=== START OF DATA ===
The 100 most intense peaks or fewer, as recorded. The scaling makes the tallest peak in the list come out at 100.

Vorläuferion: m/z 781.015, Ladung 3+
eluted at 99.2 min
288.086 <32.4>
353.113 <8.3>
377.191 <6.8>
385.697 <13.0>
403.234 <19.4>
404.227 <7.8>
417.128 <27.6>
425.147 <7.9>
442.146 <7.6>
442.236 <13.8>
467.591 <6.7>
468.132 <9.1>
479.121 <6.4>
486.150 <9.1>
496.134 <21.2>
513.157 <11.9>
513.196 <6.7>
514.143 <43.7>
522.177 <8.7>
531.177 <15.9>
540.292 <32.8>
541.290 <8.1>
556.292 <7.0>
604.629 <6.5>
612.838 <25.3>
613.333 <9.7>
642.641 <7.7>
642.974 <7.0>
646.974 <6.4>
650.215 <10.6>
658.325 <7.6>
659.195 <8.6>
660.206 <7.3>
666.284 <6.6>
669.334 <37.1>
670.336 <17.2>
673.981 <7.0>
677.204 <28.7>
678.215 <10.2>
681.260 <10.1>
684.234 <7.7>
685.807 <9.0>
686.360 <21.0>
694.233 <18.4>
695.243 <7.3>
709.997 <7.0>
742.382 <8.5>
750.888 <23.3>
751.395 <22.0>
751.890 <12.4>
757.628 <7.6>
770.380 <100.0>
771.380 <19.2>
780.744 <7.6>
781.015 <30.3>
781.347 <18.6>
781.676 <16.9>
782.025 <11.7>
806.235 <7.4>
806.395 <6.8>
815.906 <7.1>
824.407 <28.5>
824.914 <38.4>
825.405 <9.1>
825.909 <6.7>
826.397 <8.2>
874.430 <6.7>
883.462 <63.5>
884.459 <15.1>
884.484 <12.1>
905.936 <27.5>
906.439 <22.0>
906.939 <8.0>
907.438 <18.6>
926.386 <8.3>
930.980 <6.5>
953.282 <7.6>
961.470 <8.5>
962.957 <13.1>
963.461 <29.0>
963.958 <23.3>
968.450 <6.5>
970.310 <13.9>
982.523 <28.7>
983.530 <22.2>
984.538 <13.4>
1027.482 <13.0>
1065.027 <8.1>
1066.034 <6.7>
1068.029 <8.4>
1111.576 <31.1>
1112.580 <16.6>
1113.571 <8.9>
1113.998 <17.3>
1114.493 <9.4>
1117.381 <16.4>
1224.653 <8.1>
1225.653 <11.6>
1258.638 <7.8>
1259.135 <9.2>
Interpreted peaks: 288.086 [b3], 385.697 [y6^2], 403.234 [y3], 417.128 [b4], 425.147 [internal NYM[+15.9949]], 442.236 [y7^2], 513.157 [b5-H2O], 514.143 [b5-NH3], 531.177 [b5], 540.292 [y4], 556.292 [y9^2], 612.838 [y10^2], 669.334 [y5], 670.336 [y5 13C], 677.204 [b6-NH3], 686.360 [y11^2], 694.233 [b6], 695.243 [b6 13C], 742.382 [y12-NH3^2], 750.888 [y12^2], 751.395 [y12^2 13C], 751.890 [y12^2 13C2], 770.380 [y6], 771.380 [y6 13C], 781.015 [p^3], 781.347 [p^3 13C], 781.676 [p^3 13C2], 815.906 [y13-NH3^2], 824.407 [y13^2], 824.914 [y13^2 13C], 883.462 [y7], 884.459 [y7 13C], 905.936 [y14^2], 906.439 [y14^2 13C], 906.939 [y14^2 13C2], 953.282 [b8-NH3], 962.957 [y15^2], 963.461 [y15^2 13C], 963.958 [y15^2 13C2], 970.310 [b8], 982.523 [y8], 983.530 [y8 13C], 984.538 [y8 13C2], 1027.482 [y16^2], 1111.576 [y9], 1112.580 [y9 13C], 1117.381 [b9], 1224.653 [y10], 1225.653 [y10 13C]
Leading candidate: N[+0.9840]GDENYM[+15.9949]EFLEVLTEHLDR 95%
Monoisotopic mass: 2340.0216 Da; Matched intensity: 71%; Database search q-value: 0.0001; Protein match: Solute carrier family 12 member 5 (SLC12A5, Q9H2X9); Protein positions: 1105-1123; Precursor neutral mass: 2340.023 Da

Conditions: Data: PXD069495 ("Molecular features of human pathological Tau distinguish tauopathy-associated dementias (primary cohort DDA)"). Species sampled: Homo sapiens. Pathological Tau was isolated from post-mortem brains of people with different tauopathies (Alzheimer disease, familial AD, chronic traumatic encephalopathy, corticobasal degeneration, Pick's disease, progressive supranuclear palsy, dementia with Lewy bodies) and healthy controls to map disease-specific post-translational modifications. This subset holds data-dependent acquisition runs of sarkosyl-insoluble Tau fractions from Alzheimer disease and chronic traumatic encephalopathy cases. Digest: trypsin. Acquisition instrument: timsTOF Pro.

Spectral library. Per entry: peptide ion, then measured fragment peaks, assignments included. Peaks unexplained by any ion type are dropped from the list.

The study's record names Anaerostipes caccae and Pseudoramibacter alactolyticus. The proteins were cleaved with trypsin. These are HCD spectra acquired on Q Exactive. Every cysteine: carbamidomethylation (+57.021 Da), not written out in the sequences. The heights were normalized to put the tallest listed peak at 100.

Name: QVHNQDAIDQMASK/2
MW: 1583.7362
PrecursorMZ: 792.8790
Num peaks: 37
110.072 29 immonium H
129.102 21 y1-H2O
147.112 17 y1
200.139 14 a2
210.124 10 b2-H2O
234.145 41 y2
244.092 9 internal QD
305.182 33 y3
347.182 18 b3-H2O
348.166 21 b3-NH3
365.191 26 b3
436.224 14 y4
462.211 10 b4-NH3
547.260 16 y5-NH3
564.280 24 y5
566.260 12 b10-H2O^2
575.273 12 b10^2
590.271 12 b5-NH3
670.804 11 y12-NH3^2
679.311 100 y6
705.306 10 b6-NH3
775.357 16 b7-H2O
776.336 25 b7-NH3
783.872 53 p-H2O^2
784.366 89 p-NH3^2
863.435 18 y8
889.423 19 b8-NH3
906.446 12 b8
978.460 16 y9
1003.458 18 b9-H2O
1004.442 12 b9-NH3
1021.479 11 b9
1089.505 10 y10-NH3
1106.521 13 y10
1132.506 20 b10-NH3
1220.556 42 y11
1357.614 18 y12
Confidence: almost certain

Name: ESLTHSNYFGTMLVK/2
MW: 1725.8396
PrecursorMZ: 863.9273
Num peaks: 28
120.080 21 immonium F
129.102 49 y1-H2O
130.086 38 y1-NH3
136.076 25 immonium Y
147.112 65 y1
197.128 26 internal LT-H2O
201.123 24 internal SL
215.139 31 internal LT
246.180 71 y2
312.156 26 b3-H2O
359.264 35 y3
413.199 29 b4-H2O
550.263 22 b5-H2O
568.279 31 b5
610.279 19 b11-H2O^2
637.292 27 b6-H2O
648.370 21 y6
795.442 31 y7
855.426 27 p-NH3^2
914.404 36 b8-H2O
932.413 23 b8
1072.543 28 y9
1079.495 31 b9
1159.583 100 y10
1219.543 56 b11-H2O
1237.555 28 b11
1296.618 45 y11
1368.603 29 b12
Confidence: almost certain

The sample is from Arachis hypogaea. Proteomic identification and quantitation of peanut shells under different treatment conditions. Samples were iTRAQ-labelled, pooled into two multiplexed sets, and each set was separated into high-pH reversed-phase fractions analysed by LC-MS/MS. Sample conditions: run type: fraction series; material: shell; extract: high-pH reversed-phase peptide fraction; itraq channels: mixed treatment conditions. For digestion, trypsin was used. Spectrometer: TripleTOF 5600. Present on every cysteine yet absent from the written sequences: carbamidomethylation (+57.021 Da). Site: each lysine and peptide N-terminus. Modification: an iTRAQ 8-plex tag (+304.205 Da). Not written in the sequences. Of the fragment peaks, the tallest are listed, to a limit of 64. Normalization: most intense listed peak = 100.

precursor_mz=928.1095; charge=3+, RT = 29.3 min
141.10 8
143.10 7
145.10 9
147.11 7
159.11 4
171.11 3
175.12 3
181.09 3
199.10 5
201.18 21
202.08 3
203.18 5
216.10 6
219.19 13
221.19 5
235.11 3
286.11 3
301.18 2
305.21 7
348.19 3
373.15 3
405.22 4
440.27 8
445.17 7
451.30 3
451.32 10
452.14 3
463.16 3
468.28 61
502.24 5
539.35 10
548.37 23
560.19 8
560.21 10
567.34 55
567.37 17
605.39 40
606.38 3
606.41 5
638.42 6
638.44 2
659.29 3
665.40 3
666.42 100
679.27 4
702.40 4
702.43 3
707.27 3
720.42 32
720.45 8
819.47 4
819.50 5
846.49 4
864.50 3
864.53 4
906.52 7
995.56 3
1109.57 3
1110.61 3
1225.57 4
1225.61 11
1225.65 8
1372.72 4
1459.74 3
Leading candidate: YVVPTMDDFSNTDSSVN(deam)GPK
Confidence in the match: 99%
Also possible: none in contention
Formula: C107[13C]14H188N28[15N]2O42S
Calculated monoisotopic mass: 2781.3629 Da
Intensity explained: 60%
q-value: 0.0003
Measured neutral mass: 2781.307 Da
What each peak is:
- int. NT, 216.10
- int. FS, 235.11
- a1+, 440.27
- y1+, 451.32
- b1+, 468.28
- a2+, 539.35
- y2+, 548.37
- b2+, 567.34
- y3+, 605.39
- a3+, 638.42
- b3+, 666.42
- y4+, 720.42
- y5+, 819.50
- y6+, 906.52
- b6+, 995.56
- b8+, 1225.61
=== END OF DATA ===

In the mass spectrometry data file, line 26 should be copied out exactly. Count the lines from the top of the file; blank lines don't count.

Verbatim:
556.292 <7.0>